Mount Harvard and Mount Columbia: Part 1

Even though it started out as a regular 14er morning, we knew this one would be our hardest yet. Some of the family opted for tackling both Harvard and Columbia, while Dad, Mom, and I chose to only try for Columbia (15 miles and 6200 ft versus 11 miles and 4500 feet of elevation gain).

Joseph, John, Anna, Jesse, and Mary, whom I’ll refer to as Team A, started early–as in 2:30 am. Dad, Mom, and I–Team B–began about 4:15. Headlamps and flashlights were the mode of illuminating the trail. Unfortunately, at one point, Jesse lost his headlamp down a steep hill, and John, being the hero, retrieved it, so all was well. I can’t imagine hiking a 14er by yourself, especially starting before light. There’s comfort in being with a group. There’s just something about walking through the forest and wondering what is “out there” that you can’t see.


Team A found the trail to Mount Harvard pleasant. The first part of the hike was just ticking down the miles and walking through the forest, without much of an incline. For the double climb everyone started at the same trailhead, and then about 4 miles up at a trail junction, Mount Columbia’s trail splits from the main trail, while Mount Harvard continues on. Then, after a person summits Harvard, they can traverse the ridge to Columbia (that sounds too easy the way I wrote it: wait until you read how it really went). Team A helped Dad, Mom, and I locate our trail (it isn’t marked with a sign) as that split is hard to find. Jesse used GPS coordinates, and about mile 4, they found the correct turn off. Team A collected lots of rocks and made a big rock cairn so we wouldn’t miss it. They also wrote a note on a paper towel and then continued on their trek.

IMG_4868Meanwhile, Team B plodded along. We started out later as we wanted to reach the tree-line about dawn; if we began too early, we would face a very difficult section of trail in the dark, which we didn’t want to do.

Both teams had radios, and after some time, we were in range and could communicate. As the dark sky lightened, we could see clouds already forming. That is typically not a good thing. Conversation was pleasant in both groups as we enjoyed God’s creation and watched the sun rise.


“They go up by the mountains;
they go down by the valleys
unto the place which thou
hast founded for them.”
Psalms 104:8

4 thoughts on “Mount Harvard and Mount Columbia: Part 1”

  1. Thank you so much for sharing all your pictures and information about your climbs. My dh has long had the dream of doing the Appalachian Trail when he retires. Although we still have quite a few years before that happens, I was curious if there was any particular bits of advice you’d give to someone who is wanting to prepare for such hiking. *(Keep in mind that we have never done anything like this before, but do have several years to “get ready”)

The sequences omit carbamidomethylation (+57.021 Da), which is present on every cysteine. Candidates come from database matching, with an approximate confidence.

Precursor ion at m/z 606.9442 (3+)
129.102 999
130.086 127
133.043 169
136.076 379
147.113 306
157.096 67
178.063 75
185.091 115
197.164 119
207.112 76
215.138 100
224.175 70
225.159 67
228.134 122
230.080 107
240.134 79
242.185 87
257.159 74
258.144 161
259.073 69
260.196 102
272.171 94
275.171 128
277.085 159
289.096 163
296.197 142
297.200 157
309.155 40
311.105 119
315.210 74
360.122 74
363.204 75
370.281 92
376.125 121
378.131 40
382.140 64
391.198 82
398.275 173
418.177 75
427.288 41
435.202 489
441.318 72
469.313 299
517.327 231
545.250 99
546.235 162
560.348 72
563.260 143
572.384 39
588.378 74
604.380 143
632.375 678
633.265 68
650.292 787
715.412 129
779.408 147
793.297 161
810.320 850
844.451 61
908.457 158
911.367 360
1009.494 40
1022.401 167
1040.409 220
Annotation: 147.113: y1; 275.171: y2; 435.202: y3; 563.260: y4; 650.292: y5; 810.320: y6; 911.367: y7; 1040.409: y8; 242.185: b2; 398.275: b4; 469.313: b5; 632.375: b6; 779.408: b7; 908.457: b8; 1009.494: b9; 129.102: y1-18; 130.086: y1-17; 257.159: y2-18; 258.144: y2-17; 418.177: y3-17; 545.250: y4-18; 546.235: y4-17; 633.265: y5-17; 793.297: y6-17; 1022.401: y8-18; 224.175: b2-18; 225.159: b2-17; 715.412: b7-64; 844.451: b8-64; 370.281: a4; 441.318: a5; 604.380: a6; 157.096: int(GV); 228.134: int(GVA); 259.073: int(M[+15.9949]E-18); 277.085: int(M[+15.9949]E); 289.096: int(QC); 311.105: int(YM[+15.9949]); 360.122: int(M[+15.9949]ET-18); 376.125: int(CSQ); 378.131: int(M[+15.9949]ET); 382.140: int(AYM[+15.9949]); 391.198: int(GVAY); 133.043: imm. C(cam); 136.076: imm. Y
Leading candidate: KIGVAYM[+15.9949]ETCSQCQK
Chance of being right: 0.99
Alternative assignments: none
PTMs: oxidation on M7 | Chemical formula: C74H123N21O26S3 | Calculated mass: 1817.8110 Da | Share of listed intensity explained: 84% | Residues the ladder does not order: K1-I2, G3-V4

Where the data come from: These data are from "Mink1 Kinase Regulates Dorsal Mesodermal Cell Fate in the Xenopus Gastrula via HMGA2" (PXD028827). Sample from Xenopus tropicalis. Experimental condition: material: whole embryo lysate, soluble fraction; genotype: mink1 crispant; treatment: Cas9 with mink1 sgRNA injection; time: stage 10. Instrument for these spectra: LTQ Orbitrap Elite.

I’ve really enjoyed reading about your vacation time.
    I’ll be praying for safe travels as you return home and set out on your fall tour.
    Daily walking and exercise. 🙂

  2. Wow, that really IS early! Do you start so early because of weather? I’ve never gone up a mountain myself, but it seems like everyone I know who has done it goes pretty early.
    Any time after noon, thunderstorms normally develop and then there is danger of lightning.

  3. Once again Maxwell family, you have inspired my family and I to do this in the near future! It melts my heart to see how you all spend so much quality time with each other and enjoy every second of it. It’s so rare these days where you see a family do things together and enjoy it. Many times, I’ve heard my neighbors say how their wife or husband do not want to do something or the children complain. It’s so sad that this is what the world has turned to-less family time and more “me” time. Thank you for being a huge encouragement to all those families who think such things no longer exist. I told my husband about your adventure and he’s now contemplating on doing this in the near future! Granted our children are younger but he’s going to look for hiking spots that are a bit more kid friendly. I’m sure my children will enjoy it, along with being amazed with being surrounded by nature that God has created.

    God Bless you!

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